"Remember thou art mortal, and must die," was an admonition which a king thought not unworthy to be sounded daily in his ear; and were this truth always realized and always felt, nothing would seem more calculated to give sobriety to the thoughts, to deepen the current of salutary reflection, to cause men seriously to review their purposes and their actions, to induce them to estimate rightly their character and the ground of their hopes, to arouse 'them to solicitude for their everlasting welfare, and make them diligent in their exertions for securing it; nothing, I say, would be more effectual thus to awaken men to their best interests and their most important concern, than to have this consideration ever present to the mind, that they are actors in a transient scene, that they are probationers for eternity, and that besides attaining a needful preparation for that, all things here are unimportant and of little account, for that "the time is short."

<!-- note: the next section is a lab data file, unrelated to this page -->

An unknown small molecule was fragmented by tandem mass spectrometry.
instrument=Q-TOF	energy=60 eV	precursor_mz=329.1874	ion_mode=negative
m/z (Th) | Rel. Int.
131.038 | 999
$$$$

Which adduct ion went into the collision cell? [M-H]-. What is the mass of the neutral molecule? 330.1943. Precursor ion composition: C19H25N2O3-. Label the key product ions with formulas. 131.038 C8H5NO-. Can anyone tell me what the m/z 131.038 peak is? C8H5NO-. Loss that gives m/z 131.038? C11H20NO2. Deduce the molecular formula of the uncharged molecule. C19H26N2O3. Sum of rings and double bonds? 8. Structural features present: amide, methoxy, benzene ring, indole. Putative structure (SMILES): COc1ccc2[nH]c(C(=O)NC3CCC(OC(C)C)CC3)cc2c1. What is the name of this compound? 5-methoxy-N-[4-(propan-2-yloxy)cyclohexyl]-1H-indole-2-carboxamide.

The days of our age are three score years and ten, and though the period be sometimes still farther extended, yet the average of human life is greatly short even of this, its nominal boundary. But with us, my brethren, of those three score years and ten how many are already gone, and over the residue what doubt, what uncertainty, is suspended. Leaving out of the account those which are past and come not again, and even regarding as probable those which are future and may never come, the three score years and ten of our existence are even now, for most of those who hear me, reduced to thirty, to twenty, to less than ten. And if we measure the duration of such a period, not by what it seems when stretching before us in the uncertainty of the future, it is filled up with pictures of fancied enjoyment; but by what it appears to our memory when we look back upon its actual flight, marked as it has been, by disappointments and cares, by weariness and indifference, by pain and affliction; when we thus measure the future of our little life, continually increasing, as it must be, in sorrow, and lessening in joy; who does not confess how worthless is all that he can look for here, and how unimportant would be all that he can gain, even if every moment of it were crowded with those gratifications which he would most desire, and filled up with those successes which he has most at heart. And is it possible, my